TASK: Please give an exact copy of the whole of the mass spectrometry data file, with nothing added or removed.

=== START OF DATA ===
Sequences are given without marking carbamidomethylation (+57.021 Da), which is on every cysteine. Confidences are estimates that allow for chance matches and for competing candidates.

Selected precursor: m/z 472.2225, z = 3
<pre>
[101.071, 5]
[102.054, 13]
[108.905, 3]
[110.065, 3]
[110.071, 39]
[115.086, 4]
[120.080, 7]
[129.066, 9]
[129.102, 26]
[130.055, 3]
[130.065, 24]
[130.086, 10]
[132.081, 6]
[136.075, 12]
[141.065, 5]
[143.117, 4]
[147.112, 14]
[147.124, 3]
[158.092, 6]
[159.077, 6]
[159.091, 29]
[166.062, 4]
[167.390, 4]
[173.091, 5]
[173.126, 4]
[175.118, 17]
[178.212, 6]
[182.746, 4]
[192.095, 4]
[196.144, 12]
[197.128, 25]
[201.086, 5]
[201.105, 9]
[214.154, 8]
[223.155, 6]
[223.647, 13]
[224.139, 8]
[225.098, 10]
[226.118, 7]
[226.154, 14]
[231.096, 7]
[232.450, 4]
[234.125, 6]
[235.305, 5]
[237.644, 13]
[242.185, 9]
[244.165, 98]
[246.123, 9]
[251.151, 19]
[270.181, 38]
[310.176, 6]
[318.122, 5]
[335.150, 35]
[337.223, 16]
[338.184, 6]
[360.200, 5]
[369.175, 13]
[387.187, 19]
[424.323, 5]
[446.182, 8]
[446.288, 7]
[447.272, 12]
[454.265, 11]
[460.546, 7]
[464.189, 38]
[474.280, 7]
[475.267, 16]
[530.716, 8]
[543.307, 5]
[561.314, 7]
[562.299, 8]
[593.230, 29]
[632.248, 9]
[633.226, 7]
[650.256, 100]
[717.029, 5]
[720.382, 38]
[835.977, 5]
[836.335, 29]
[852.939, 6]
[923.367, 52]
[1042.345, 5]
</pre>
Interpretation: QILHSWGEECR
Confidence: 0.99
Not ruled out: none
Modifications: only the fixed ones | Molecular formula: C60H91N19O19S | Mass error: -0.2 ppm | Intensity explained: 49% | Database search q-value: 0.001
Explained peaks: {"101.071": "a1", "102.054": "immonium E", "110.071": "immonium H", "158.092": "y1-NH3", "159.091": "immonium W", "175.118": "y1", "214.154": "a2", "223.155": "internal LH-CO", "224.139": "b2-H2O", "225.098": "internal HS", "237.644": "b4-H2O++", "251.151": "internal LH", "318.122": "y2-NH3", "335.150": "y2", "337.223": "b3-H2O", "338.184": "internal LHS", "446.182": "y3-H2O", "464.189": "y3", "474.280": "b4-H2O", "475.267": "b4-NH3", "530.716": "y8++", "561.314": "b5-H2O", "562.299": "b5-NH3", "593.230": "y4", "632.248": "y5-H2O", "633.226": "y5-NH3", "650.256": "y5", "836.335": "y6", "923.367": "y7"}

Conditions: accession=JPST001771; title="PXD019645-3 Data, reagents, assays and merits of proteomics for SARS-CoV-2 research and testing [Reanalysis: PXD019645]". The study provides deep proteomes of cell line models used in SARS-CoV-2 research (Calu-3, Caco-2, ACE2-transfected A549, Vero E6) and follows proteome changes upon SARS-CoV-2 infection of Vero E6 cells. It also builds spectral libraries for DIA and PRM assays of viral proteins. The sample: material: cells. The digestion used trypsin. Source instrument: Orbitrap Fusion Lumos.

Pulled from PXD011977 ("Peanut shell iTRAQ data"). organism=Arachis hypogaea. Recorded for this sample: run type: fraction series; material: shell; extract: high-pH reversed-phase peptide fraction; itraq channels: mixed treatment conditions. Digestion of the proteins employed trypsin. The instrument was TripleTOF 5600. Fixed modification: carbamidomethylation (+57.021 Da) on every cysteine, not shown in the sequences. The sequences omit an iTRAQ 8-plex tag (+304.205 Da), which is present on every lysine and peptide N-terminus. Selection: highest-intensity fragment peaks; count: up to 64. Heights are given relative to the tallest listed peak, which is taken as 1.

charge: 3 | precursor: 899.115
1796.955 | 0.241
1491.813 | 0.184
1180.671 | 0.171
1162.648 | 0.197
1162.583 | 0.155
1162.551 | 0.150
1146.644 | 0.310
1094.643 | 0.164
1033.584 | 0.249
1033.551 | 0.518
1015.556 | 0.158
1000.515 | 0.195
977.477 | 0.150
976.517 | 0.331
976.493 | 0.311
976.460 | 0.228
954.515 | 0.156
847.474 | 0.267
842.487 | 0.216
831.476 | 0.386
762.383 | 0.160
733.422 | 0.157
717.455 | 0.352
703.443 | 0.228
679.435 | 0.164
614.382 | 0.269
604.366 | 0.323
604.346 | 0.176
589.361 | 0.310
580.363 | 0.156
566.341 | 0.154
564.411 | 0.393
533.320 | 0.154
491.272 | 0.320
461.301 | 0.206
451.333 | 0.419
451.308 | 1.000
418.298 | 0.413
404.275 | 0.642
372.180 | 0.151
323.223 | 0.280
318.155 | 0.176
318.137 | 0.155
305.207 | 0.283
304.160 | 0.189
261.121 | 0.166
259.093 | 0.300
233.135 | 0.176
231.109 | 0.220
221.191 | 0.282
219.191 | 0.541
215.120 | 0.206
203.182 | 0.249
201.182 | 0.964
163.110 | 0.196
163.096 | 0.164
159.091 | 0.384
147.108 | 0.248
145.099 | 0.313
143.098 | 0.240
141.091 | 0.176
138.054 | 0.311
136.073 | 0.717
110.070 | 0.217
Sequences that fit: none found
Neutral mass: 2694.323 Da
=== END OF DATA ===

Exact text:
Sequences are given without marking carbamidomethylation (+57.021 Da), which is on every cysteine. Confidences are estimates that allow for chance matches and for competing candidates.

Selected precursor: m/z 472.2225, z = 3
<pre>
[101.071, 5]
[102.054, 13]
[108.905, 3]
[110.065, 3]
[110.071, 39]
[115.086, 4]
[120.080, 7]
[129.066, 9]
[129.102, 26]
[130.055, 3]
[130.065, 24]
[130.086, 10]
[132.081, 6]
[136.075, 12]
[141.065, 5]
[143.117, 4]
[147.112, 14]
[147.124, 3]
[158.092, 6]
[159.077, 6]
[159.091, 29]
[166.062, 4]
[167.390, 4]
[173.091, 5]
[173.126, 4]
[175.118, 17]
[178.212, 6]
[182.746, 4]
[192.095, 4]
[196.144, 12]
[197.128, 25]
[201.086, 5]
[201.105, 9]
[214.154, 8]
[223.155, 6]
[223.647, 13]
[224.139, 8]
[225.098, 10]
[226.118, 7]
[226.154, 14]
[231.096, 7]
[232.450, 4]
[234.125, 6]
[235.305, 5]
[237.644, 13]
[242.185, 9]
[244.165, 98]
[246.123, 9]
[251.151, 19]
[270.181, 38]
[310.176, 6]
[318.122, 5]
[335.150, 35]
[337.223, 16]
[338.184, 6]
[360.200, 5]
[369.175, 13]
[387.187, 19]
[424.323, 5]
[446.182, 8]
[446.288, 7]
[447.272, 12]
[454.265, 11]
[460.546, 7]
[464.189, 38]
[474.280, 7]
[475.267, 16]
[530.716, 8]
[543.307, 5]
[561.314, 7]
[562.299, 8]
[593.230, 29]
[632.248, 9]
[633.226, 7]
[650.256, 100]
[717.029, 5]
[720.382, 38]
[835.977, 5]
[836.335, 29]
[852.939, 6]
[923.367, 52]
[1042.345, 5]
</pre>
Interpretation: QILHSWGEECR
Confidence: 0.99
Not ruled out: none
Modifications: only the fixed ones | Molecular formula: C60H91N19O19S | Mass error: -0.2 ppm | Intensity explained: 49% | Database search q-value: 0.001
Explained peaks: {"101.071": "a1", "102.054": "immonium E", "110.071": "immonium H", "158.092": "y1-NH3", "159.091": "immonium W", "175.118": "y1", "214.154": "a2", "223.155": "internal LH-CO", "224.139": "b2-H2O", "225.098": "internal HS", "237.644": "b4-H2O++", "251.151": "internal LH", "318.122": "y2-NH3", "335.150": "y2", "337.223": "b3-H2O", "338.184": "internal LHS", "446.182": "y3-H2O", "464.189": "y3", "474.280": "b4-H2O", "475.267": "b4-NH3", "530.716": "y8++", "561.314": "b5-H2O", "562.299": "b5-NH3", "593.230": "y4", "632.248": "y5-H2O", "633.226": "y5-NH3", "650.256": "y5", "836.335": "y6", "923.367": "y7"}

Conditions: accession=JPST001771; title="PXD019645-3 Data, reagents, assays and merits of proteomics for SARS-CoV-2 research and testing [Reanalysis: PXD019645]". The study provides deep proteomes of cell line models used in SARS-CoV-2 research (Calu-3, Caco-2, ACE2-transfected A549, Vero E6) and follows proteome changes upon SARS-CoV-2 infection of Vero E6 cells. It also builds spectral libraries for DIA and PRM assays of viral proteins. The sample: material: cells. The digestion used trypsin. Source instrument: Orbitrap Fusion Lumos.

Pulled from PXD011977 ("Peanut shell iTRAQ data"). organism=Arachis hypogaea. Recorded for this sample: run type: fraction series; material: shell; extract: high-pH reversed-phase peptide fraction; itraq channels: mixed treatment conditions. Digestion of the proteins employed trypsin. The instrument was TripleTOF 5600. Fixed modification: carbamidomethylation (+57.021 Da) on every cysteine, not shown in the sequences. The sequences omit an iTRAQ 8-plex tag (+304.205 Da), which is present on every lysine and peptide N-terminus. Selection: highest-intensity fragment peaks; count: up to 64. Heights are given relative to the tallest listed peak, which is taken as 1.

charge: 3 | precursor: 899.115
1796.955 | 0.241
1491.813 | 0.184
1180.671 | 0.171
1162.648 | 0.197
1162.583 | 0.155
1162.551 | 0.150
1146.644 | 0.310
1094.643 | 0.164
1033.584 | 0.249
1033.551 | 0.518
1015.556 | 0.158
1000.515 | 0.195
977.477 | 0.150
976.517 | 0.331
976.493 | 0.311
976.460 | 0.228
954.515 | 0.156
847.474 | 0.267
842.487 | 0.216
831.476 | 0.386
762.383 | 0.160
733.422 | 0.157
717.455 | 0.352
703.443 | 0.228
679.435 | 0.164
614.382 | 0.269
604.366 | 0.323
604.346 | 0.176
589.361 | 0.310
580.363 | 0.156
566.341 | 0.154
564.411 | 0.393
533.320 | 0.154
491.272 | 0.320
461.301 | 0.206
451.333 | 0.419
451.308 | 1.000
418.298 | 0.413
404.275 | 0.642
372.180 | 0.151
323.223 | 0.280
318.155 | 0.176
318.137 | 0.155
305.207 | 0.283
304.160 | 0.189
261.121 | 0.166
259.093 | 0.300
233.135 | 0.176
231.109 | 0.220
221.191 | 0.282
219.191 | 0.541
215.120 | 0.206
203.182 | 0.249
201.182 | 0.964
163.110 | 0.196
163.096 | 0.164
159.091 | 0.384
147.108 | 0.248
145.099 | 0.313
143.098 | 0.240
141.091 | 0.176
138.054 | 0.311
136.073 | 0.717
110.070 | 0.217
Sequences that fit: none found
Neutral mass: 2694.323 Da